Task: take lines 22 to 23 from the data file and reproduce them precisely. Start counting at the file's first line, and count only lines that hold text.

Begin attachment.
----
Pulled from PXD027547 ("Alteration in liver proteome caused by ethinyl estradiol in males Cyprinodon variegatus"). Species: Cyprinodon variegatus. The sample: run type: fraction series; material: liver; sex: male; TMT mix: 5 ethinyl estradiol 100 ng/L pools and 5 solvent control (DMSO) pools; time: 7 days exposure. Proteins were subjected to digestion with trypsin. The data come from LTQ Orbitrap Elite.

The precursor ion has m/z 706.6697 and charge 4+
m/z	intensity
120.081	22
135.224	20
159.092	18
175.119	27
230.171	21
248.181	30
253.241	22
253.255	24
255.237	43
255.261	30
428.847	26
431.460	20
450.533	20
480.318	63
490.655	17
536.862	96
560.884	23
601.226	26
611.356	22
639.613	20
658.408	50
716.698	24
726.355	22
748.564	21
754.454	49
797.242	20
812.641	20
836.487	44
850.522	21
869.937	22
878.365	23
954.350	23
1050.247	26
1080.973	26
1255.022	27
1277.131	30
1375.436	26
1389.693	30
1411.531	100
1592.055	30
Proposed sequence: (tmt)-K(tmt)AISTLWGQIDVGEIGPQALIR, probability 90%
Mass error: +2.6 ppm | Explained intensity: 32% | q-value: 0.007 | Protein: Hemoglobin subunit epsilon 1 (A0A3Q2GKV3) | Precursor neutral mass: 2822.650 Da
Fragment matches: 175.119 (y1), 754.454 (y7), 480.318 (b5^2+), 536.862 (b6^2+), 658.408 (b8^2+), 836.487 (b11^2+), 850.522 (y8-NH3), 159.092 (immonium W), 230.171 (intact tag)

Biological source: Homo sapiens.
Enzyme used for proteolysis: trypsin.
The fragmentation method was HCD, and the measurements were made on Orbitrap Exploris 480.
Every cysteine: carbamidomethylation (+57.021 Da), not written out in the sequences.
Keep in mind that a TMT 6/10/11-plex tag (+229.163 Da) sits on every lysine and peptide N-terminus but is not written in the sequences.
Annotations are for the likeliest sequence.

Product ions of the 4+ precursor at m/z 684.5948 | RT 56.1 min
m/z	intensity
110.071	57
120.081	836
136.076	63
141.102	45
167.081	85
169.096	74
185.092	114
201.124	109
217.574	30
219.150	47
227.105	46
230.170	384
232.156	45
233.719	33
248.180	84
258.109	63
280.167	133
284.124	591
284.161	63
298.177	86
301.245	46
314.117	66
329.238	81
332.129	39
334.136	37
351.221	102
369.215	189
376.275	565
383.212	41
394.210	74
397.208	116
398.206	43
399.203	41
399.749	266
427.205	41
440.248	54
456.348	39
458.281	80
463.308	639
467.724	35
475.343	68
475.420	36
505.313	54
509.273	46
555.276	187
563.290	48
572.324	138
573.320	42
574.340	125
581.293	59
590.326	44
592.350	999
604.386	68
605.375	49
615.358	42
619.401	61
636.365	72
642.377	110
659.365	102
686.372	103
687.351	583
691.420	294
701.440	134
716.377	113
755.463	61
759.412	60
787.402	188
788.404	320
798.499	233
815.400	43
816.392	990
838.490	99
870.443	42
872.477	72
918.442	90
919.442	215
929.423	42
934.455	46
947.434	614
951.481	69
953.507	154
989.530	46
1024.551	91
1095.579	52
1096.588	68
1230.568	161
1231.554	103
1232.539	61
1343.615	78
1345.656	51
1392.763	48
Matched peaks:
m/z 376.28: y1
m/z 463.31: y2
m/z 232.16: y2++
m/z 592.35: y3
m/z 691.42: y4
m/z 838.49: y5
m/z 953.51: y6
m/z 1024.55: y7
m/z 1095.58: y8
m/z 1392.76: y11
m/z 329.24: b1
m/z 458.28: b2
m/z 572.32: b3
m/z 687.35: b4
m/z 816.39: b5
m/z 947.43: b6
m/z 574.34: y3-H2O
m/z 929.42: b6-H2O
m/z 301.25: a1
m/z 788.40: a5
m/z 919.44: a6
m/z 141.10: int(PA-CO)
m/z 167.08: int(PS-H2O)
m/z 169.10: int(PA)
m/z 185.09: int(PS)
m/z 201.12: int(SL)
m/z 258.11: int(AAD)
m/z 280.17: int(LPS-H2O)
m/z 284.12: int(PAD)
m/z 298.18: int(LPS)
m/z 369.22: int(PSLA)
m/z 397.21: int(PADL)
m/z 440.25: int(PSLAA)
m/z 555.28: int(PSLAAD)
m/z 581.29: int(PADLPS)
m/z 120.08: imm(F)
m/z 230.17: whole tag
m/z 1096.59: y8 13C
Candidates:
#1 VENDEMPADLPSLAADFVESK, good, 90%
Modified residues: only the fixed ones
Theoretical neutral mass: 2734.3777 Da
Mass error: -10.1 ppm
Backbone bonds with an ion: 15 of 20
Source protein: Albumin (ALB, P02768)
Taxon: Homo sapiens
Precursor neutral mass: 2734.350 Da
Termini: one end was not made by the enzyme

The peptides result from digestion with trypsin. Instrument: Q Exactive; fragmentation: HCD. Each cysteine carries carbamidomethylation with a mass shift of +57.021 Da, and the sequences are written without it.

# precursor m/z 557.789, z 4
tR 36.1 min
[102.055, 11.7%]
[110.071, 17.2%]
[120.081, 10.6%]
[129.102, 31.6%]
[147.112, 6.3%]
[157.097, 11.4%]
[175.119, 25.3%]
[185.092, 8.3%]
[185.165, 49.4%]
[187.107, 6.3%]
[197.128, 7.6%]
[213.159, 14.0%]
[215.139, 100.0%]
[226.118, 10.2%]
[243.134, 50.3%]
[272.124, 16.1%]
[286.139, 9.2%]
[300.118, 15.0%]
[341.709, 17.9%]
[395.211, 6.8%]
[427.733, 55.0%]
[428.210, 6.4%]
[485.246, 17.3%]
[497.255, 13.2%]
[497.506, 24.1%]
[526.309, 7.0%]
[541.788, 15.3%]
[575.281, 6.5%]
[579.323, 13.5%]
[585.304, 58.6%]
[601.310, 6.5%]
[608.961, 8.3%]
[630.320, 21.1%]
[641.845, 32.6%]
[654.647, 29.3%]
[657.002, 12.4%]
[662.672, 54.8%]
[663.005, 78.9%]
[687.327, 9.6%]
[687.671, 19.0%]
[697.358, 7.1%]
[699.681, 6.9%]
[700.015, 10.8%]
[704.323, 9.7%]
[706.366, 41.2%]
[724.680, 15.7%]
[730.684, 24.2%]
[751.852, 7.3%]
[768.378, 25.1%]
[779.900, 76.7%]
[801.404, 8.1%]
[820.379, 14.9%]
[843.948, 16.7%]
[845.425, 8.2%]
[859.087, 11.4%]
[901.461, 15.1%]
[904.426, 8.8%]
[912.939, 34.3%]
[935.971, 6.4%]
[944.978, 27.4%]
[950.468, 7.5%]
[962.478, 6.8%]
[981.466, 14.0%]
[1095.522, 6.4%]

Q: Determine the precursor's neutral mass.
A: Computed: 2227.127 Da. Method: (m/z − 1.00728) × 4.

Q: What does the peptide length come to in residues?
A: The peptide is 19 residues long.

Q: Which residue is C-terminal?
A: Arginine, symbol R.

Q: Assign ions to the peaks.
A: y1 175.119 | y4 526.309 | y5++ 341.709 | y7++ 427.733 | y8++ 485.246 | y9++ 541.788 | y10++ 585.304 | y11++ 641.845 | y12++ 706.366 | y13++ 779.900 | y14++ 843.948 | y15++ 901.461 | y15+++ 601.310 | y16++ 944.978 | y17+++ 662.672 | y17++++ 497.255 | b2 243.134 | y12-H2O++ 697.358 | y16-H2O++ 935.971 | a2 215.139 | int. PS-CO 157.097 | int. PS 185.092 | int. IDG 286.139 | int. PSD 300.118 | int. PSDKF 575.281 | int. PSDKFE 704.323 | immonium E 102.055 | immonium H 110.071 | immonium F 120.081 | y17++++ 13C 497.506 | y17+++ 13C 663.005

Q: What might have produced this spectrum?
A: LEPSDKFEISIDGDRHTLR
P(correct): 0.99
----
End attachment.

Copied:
611.356	22
639.613	20